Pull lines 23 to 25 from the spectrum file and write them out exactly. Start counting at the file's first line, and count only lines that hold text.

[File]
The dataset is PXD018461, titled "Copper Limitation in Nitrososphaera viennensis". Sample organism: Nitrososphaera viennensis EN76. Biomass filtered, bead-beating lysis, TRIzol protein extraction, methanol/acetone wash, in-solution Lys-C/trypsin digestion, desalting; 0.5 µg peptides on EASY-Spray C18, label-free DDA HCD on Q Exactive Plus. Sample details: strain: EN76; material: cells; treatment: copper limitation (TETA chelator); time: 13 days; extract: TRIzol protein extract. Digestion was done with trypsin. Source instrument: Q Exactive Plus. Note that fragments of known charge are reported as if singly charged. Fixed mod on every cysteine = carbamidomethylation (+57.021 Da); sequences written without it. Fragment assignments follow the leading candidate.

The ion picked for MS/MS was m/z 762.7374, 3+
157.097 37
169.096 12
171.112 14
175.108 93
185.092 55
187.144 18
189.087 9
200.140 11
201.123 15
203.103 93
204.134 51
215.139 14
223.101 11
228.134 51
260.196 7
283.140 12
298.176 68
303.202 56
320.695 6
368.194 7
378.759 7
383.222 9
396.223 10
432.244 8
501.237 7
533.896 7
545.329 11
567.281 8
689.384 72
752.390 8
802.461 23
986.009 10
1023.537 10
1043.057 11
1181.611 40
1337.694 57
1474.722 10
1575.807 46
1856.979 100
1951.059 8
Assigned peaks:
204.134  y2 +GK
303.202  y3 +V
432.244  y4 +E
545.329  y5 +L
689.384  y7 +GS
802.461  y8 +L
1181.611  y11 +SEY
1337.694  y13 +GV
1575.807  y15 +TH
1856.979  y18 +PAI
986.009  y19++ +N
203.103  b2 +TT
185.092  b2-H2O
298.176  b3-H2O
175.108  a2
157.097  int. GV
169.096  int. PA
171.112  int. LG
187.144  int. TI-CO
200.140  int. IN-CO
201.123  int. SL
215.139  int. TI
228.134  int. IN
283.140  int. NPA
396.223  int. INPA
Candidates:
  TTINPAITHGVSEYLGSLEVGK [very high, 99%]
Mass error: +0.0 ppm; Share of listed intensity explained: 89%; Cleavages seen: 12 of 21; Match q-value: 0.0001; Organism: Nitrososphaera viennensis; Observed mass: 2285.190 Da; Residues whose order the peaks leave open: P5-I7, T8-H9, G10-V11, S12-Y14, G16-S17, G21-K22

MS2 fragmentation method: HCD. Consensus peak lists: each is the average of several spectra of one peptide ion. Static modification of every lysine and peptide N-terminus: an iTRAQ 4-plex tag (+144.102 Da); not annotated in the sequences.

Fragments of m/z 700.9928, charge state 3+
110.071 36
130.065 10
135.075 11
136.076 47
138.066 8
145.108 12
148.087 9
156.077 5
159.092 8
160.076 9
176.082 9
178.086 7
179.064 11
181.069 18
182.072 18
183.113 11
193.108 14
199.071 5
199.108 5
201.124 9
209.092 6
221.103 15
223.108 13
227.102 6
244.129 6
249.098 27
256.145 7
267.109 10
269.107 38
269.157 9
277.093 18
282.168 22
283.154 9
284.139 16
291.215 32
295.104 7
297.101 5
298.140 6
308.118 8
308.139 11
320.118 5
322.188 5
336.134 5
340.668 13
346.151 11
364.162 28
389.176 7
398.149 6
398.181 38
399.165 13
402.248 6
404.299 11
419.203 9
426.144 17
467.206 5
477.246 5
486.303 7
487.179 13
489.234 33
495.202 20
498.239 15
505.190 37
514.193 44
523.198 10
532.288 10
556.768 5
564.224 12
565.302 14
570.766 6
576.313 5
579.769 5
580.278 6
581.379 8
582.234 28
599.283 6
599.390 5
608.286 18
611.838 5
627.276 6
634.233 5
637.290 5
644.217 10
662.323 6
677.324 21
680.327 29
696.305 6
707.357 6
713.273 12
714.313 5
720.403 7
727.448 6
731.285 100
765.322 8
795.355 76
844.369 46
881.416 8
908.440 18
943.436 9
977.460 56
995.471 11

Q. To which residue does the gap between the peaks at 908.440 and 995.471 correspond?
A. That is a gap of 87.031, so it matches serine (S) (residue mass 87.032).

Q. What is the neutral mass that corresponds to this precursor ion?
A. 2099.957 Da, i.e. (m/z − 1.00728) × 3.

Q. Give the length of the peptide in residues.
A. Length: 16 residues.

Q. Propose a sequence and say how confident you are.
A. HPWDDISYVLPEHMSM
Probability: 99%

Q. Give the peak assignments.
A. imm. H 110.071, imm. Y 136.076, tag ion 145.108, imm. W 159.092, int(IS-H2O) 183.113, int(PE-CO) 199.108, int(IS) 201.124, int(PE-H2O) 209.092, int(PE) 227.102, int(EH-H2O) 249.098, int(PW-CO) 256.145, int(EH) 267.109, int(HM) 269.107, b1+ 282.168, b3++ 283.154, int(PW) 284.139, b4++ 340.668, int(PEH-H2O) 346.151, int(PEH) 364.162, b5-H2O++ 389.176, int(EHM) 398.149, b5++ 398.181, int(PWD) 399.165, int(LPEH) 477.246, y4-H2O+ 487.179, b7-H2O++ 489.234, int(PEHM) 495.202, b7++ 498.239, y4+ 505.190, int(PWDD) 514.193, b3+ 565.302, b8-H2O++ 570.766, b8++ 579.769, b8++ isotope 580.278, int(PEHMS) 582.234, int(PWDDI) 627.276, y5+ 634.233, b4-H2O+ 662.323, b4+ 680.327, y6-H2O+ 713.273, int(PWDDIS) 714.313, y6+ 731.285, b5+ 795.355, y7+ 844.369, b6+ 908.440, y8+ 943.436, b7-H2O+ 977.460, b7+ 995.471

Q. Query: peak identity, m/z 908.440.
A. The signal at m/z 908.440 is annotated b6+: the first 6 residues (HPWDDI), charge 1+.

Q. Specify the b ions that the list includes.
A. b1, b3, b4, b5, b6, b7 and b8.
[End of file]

378.759 7
383.222 9
396.223 10